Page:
Beauty content creator Ankita Chaturvedi sees skincare as one of her most important “rituals.” She believes that to have a healthy relationship with skincare, one’s actions should not stem from fear. “Clearly, this is easier said than done because the skincare message is very subtle. One day, you’re sitting thinking, ‘Oh, maybe I should start thinking about Botox,’ but you don’t even remember who said that to you or where you first read it,” she says. Regardless of this, Chaturvedi asserts that her skincare methods, including simple habits like moisturizing and wearing sunscreen to double cleansing, are actions she does for herself. “My skin looks better after I take care of it and that makes me feel comfortable.”

James Hamblin argues in his book Clean: The New Science of Skin and Skin that one reason why skincare makes people feel satisfied is because it can make them look better – that is, fit the modern beauty ideals – which makes society treat them better. “There are very practical ways in which appearance signals how people treat each other,” he writes. That’s one of the reasons why we strive for skincare, makeup, and clothes shopping, we do it not only for ourselves but also for others. “Our society celebrates the use of products regardless of the outcome,” beauty journalist and critic Jessica DeFino told Dazed. “Especially in beauty, appearing as though you’re trying to meet beauty standards is almost more honored than not. In fact, skincare has nothing to do with it.” 23-year-old Sanya also used to have a deep skincare routine but gave it up after working at the billion-dollar beauty brand Glossier last year. “At Glossier, I lied to people about whether I used or liked any products, especially skincare products, and then they praised my skin and I felt like a fraud,” she said. Even after getting deep into the skincare industry and seeing how deceptive it is, Sanya admits that she couldn’t not believe in it. “I’m not sure I would easily give up skincare if I didn’t have almost perfect skin. I’m still very afraid of aging so the only product I still use is sunscreen.”

DeFino believes that you can take care of your skin without necessarily adhering to beauty standards or anti-aging centers, we just need to think differently about our skin. “I think the frameworks, rules are to remember that your skin is also an organ like any other. Whether you take care of your other organs or not, you can do the same for your skin.” If you have a problem on your skin, it may be related to something else happening in your body or your environment, and that’s worth exploring. Instead of saying “I have to remove this patch of scales on my skin” try thinking “Oh, that’s interesting. What’s causing it to happen? Maybe my body is giving me a signal that it needs something from me, maybe hydration or electrolytes supplementation?”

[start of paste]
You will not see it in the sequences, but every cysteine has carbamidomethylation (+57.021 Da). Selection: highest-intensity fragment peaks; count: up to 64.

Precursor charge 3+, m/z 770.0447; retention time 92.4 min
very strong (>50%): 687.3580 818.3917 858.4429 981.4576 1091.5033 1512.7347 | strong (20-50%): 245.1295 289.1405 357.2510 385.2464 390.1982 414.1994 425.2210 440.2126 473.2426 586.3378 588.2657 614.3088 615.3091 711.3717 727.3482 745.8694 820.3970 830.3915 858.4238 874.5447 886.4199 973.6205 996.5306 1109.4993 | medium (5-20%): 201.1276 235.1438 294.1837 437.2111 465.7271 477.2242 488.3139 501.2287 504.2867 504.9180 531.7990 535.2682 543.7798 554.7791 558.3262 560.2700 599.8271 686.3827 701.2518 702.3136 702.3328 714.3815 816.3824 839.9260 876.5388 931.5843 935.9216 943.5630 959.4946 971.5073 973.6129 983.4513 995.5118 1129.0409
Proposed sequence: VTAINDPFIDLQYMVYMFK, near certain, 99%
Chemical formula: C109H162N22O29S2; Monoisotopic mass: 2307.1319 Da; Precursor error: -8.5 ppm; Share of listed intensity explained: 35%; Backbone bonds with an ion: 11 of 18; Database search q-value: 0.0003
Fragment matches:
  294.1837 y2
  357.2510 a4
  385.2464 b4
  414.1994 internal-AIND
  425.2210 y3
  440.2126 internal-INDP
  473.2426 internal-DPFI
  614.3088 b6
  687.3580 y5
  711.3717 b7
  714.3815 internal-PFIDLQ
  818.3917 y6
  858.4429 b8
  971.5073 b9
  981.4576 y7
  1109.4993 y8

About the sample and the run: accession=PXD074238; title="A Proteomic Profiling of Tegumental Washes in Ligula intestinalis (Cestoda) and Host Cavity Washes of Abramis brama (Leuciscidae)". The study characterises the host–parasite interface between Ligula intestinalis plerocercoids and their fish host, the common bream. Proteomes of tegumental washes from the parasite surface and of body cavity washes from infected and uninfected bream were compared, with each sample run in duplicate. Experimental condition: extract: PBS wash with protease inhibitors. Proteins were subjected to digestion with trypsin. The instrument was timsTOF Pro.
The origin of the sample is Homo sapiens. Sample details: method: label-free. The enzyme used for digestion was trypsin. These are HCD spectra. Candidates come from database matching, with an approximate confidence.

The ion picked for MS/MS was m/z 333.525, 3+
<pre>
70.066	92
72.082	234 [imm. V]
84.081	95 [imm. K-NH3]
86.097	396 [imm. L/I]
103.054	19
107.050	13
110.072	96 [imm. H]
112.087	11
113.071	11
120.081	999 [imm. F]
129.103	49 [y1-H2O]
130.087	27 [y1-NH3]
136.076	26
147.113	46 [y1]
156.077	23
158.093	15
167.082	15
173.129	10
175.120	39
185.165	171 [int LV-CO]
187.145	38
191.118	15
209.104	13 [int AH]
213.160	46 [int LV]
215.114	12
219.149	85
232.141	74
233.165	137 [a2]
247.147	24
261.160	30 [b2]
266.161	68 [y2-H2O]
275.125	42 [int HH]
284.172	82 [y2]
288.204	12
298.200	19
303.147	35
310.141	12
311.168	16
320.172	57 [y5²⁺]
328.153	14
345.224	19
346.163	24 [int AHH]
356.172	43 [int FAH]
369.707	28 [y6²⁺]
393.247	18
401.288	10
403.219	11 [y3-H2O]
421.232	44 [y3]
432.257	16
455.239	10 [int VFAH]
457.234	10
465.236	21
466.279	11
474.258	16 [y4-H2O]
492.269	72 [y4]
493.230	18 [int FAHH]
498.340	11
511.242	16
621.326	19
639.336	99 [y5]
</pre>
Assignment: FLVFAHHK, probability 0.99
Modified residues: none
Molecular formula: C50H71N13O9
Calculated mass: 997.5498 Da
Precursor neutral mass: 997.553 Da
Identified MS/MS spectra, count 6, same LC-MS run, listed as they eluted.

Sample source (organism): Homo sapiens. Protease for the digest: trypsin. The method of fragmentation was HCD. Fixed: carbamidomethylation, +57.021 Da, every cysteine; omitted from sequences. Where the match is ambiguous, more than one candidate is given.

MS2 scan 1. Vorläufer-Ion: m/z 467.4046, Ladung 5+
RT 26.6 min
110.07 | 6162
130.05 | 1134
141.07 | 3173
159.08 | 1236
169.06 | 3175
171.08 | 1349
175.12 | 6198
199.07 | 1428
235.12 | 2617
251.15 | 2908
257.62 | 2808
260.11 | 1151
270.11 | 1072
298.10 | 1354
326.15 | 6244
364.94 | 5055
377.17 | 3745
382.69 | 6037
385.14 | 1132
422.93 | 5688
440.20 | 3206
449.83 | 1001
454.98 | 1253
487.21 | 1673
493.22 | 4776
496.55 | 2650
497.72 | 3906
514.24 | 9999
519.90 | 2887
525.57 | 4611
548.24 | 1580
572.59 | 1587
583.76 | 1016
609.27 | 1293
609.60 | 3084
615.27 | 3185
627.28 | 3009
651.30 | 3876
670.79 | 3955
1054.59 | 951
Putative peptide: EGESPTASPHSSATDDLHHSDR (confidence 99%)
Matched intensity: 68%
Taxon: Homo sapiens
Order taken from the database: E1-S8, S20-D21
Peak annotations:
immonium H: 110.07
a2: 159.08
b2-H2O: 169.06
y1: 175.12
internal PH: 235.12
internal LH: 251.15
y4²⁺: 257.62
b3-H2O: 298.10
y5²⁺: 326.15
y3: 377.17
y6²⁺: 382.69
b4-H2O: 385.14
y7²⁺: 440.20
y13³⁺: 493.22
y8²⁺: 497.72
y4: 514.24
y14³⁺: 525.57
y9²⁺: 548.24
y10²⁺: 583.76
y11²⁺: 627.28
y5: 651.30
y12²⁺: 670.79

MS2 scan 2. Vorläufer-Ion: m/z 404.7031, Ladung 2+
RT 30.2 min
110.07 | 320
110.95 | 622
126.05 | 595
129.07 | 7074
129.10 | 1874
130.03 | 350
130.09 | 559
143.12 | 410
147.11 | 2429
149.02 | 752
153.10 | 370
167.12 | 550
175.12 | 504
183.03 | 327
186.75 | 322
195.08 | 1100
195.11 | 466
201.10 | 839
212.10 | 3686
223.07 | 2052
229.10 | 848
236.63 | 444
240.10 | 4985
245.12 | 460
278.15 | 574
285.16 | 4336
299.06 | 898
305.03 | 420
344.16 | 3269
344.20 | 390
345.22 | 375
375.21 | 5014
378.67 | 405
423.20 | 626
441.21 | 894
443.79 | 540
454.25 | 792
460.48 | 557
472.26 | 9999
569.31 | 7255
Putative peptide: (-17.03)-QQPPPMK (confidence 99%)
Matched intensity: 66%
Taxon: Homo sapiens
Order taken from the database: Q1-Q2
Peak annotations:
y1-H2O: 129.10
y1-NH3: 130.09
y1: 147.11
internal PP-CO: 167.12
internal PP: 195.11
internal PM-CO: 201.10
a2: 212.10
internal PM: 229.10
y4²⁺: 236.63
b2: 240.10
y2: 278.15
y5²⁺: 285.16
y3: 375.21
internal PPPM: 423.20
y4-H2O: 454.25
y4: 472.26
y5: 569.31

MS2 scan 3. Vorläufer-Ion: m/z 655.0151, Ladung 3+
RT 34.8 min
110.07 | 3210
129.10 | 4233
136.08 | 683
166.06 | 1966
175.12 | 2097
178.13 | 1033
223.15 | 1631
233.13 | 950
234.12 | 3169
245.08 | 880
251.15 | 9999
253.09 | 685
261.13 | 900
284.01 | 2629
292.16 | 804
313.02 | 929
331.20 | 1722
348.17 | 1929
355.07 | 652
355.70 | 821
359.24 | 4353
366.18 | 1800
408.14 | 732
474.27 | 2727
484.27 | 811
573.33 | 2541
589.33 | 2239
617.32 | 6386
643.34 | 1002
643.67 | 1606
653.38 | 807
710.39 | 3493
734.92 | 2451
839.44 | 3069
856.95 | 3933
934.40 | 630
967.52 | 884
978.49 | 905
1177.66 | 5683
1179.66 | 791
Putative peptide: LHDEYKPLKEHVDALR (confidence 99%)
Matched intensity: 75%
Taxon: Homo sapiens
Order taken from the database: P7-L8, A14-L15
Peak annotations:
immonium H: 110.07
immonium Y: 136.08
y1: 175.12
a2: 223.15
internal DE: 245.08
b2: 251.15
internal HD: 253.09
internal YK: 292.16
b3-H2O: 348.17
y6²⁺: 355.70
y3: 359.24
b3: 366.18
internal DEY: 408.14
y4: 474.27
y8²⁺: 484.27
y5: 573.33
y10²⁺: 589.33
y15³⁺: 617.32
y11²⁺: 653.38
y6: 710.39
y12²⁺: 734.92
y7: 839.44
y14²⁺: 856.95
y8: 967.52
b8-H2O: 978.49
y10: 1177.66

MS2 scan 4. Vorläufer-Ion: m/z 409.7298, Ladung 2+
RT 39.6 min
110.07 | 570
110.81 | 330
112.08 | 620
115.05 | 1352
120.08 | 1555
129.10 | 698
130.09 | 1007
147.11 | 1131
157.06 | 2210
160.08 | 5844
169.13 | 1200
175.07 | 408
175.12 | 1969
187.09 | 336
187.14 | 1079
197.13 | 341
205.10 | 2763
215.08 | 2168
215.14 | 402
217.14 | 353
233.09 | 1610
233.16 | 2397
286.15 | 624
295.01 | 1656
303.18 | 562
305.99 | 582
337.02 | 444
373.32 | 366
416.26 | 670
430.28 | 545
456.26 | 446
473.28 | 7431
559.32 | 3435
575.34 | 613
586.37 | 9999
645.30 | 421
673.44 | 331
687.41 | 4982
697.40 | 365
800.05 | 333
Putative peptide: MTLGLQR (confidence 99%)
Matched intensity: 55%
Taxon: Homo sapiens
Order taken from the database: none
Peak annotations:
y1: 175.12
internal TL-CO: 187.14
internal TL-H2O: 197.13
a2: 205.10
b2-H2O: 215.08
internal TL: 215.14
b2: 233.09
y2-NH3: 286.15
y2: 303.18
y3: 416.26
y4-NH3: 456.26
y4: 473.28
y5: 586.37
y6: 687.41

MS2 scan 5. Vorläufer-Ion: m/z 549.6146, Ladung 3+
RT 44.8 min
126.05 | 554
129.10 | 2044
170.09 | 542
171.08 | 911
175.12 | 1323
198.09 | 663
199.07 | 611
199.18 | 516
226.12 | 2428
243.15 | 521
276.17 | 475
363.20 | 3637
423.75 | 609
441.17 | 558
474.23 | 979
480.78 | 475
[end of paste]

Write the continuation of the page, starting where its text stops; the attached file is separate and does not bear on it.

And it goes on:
Health expert Jasmina Vico calls the skin a reflection of what’s going on inside us. “The skin is an organ that operates as part of a larger system, it can tell us about what’s happening inside the body such as dehydration or lack of nutrients but also the support it needs from the outside.” For Vico, taking care of the skin means understanding its relationship with the rest of the body and therefore understanding what signals the skin may be sending to you. “When informed, you will be much less influenced by trends and advertised ingredients because you know what your skin needs to function best.” The important thing to remember is that your skin is like a dense forest, it’s home to many different types of microorganisms capable of taking care of our skin and body. Although it may feel anxious to know that there are small bugs living on the surface of the skin, they remind us that the skin is a part of something much more important than appearance. DeFino explains: “If you research about the skin microbiome, you’ll find that there are microorganisms on your skin that can be traced back